My First Elizabeth Taylor-Related Memory and Its Consequences

(Scroll down for more Elizabeth Taylor entries.)

The first time I remember being exposed to any movie Elizabeth Taylor acted in was when I was about eight or nine-years-old. Now, it should be said that my parents never censored my reading or viewing material as I was growing up. So, though Cat on a Hot Tin Roof is a bit mature, and though I certainly did not "get" all of it at that age, that was the first Elizabeth Taylor movie I remember seeing. My only impressions of seeing it at that age is that I kind of distractedly watched it during many scenes, but I was totally glued to the screen when it was just Taylor and Newman. About eight years later, when I was sixteen, I became totally obsessed with the movie. I would watch it over and over again. And maybe I still didn't "get" all of it, but I sure did get Elizabeth's passion.

Fast forward about seven years: am forcing a now ex-boyfriend to watch part of the movie with me while I was living in Birmingham (don't think he was too put off) when suddenly he says, "You know, you move your hands just like that sometimes...you do the same thing with your hands as she does with her hands."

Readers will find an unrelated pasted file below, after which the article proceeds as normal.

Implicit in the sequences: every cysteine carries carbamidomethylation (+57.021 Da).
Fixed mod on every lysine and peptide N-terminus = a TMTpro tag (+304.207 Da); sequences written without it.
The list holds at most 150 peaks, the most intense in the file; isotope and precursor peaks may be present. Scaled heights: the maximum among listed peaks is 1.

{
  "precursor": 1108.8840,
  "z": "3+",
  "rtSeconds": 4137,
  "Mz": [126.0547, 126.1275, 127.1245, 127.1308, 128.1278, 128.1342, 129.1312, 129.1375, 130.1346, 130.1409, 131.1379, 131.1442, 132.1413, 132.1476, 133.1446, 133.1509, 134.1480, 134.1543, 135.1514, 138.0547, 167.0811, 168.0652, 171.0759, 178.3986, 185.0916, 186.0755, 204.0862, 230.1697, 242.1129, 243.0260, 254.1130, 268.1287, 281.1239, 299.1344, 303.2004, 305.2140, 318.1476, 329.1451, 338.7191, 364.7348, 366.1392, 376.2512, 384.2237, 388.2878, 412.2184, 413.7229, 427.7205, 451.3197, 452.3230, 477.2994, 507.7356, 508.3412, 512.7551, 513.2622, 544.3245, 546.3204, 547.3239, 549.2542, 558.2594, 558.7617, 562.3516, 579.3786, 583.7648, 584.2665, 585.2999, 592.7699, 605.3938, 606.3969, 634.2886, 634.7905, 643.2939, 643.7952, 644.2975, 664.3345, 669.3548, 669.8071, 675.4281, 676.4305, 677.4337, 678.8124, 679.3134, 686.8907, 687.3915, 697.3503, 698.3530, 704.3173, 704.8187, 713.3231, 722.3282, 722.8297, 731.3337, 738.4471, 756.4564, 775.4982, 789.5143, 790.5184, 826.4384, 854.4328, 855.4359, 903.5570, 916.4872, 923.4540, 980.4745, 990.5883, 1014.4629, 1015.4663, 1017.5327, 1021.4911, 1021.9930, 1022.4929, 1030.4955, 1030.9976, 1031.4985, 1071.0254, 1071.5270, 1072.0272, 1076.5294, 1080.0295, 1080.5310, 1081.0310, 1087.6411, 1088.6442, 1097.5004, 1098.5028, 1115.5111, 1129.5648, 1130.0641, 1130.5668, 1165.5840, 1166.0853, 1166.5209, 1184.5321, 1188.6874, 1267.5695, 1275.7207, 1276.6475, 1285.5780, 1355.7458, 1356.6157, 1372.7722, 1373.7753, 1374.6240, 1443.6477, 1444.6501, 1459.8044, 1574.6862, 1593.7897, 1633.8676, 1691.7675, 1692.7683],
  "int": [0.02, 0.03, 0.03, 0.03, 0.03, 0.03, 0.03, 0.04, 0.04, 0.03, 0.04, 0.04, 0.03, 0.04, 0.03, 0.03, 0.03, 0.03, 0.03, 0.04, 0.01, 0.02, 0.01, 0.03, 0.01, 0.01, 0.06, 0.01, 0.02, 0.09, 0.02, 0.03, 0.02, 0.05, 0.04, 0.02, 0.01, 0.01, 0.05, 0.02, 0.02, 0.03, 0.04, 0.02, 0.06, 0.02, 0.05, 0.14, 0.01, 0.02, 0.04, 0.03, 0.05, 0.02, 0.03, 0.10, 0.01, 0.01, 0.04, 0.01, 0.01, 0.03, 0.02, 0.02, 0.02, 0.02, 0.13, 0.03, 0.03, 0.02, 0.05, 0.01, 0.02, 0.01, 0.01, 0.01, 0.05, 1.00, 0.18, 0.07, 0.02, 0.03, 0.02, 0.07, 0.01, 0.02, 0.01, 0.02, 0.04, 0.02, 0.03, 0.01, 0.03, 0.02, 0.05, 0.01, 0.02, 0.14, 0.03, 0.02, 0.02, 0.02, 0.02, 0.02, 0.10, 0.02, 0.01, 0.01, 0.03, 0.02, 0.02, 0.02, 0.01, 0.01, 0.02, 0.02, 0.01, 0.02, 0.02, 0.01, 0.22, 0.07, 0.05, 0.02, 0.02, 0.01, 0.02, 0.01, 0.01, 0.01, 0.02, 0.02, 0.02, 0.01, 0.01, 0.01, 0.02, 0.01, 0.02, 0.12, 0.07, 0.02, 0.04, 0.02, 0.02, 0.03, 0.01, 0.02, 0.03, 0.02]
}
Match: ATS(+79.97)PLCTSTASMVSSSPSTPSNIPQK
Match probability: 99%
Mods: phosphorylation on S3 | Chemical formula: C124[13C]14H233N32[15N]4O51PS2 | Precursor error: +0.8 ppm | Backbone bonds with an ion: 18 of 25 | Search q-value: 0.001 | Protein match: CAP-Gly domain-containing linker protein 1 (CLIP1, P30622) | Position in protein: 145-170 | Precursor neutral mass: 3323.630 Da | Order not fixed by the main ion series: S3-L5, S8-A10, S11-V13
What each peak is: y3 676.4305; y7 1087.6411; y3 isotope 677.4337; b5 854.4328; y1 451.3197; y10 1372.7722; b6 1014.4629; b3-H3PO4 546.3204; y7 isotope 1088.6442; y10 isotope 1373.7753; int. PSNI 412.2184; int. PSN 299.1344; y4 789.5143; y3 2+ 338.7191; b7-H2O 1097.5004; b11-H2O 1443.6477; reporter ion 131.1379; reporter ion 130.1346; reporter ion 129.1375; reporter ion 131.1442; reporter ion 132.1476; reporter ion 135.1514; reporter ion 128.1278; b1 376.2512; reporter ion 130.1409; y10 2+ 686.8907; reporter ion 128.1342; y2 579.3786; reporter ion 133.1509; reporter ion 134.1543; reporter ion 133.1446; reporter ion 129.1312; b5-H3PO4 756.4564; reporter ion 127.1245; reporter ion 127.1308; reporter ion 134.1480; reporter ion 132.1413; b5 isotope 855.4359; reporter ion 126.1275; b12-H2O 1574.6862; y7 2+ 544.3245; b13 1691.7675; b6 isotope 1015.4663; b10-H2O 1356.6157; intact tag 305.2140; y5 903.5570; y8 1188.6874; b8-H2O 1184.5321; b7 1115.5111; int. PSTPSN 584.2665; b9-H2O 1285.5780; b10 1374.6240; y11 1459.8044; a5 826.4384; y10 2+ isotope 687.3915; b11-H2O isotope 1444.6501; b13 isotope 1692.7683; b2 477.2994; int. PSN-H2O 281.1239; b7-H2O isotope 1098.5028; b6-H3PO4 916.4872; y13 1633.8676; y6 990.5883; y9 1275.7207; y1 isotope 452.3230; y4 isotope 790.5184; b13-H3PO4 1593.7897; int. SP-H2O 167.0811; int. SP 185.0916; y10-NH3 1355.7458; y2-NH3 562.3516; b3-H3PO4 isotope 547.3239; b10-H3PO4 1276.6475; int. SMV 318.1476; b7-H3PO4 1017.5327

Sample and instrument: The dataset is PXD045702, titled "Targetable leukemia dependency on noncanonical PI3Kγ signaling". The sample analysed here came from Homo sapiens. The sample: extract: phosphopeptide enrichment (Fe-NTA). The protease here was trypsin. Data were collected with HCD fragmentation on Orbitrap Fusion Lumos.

For me, at the time, it was shocking and, yet, the ultimate compliment. I guess I internalized more of that film than I realized. I still don't know exactly what he meant by that entire statement, but I understand some of it. He was probably lying (almost certainly, knowing him!) for his own reasons...but who cares. :)

Anyway, not sure what that says about me...but it is my Elizabeth Taylor moment.

Of course, now that I am older and really "get" the movie and Tennessee Williams, I have a much stronger and deeper appreciation of the film. Though very different from the play for various reasons, I still love it for what it is. For what Taylor does in that film and in so many others.

And--as a side note: I have not written much on here about Taylor's work with her AIDs foundation. Again. Amazing. She broke barriers in whatever she set her mind to do.

We lost someone incredible today. Even if you weren't a fan of her life or her work, you have to admit that she made a statement.


ALSO: My friend Kelly's reaction to her death...

"I feel abandoned...It's like Rome is gone. It's like God has said, this is all there is, folks; all the splendor of mankind is now only ever to be legend."



I would add to that: Egypt is gone, too, in the Shakespearean sense.

"Egypt, thou knew'st too well
My heart was to thy rudder tied by the strings,
And thou shouldst tow me after...
"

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